Debris removal continues in Cordova
by Jennifer Cohron
Jun 16, 2011 | 4117 views | 0 0 comments | 8 8 recommendations | email to a friend | print
Crews clean up the area where a Nazarene church stood before receiving extensive damage on April 27. The church was torn down last week. Photo by: Jennifer Cohron
Crews clean up the area where a Nazarene church stood before receiving extensive damage on April 27. The church was torn down last week. Photo by: Jennifer Cohron
More than 60 percent of storm debris has been removed from Cordova, Mayor Jack Scott announced at Tuesday’s city council meeting.

Approximately 43 percent of the clean-up was complete one week ago when local, state and federal officials held a press conference to discuss the city’s long-term recovery.

Cordova Fire Chief Dean Harbison, who is also serving as the city’s disaster relief coordinator, said Tuesday night that residents should not be concerned if they have not seen many U.S. Army Corps of Engineers contractors on their street lately.

“They do this in several passes. When they’re done on your street, they go somewhere else to give you time to get more debris to the roadway. Then they’ll come back and make another pass,” Harbison said.

Harbison said citizens should contact City Hall if they believe an area is being missed by the clean-up crews.

He also encouraged residents to have their brush and other debris pushed to the right of way by July 12. That deadline marks the end of a grace period in which the federal and state governments pay for the bulk of the clean-up’s cost.

“That doesn’t mean our debris can’t be removed, but it is going to start costing a lot more money,” Harbison said.

A program known as Operation Clean Sweep is being developed to allow for removal of debris from private property.

Homeowners who wish to participate must sign right of entry forms, which are available at City Hall.

“If the city can help out, we will, but we can’t do everything and the Corps of Engineers can’t go onto anyone’s property without that right of entry form,” Scott said.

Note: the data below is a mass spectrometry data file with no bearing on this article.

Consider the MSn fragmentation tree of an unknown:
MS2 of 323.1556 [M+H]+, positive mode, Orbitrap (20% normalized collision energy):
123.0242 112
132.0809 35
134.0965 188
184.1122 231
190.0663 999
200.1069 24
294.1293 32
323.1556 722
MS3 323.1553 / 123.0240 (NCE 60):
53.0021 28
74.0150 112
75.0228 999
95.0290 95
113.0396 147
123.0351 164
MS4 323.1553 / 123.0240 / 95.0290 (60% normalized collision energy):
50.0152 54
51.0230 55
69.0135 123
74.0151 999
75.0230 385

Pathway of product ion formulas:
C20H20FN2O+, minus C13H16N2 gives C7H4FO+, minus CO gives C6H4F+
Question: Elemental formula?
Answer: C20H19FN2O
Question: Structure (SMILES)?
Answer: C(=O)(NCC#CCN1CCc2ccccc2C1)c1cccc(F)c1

In other action:

• Harbison announced that the city of Lillian has donated an aerial, or ladder, truck to Cordova.

Harbison said having the truck would help the department respond to fires at large industrial sites and might also lower its Insurance Services Office rating, which influences insurance premiums for residents.

Also, Harbison said that his department recently received some insurance money for its vehicles that were damaged in the April 27 tornadoes but is waiting on an itemized statement before having the equipment repaired.

• The council appointed Mark Bozeman, J.J. Johnson, Scott Twilley and Carol Alexander to the city’s Long-Term Recovery committee.

• The council declared a 1978 Ford truck to be surplus property so the city can begin accepting bids for it.

• The council voted to allow the Cordova Water and Gas Board to make necessary adjustments to sewer bills. Scott said the adjustments will be made to bills that are abnormally high because of breaks in service lines after the April 27 tornadoes.

• Scott reminded homeowners that they must contact City Hall before rebuilding and that contractors are required to get a permit and business license from City Hall before working in the city.

• Harbison reminded residents that the deadline to register with FEMA is June 27 and encouraged everyone with damage to apply.

• Police chief Kenneth Bobo said traffic is flowing well downtown and no major incidents have occurred since the area was opened up several weeks ago. Barricades still block access to Main Street.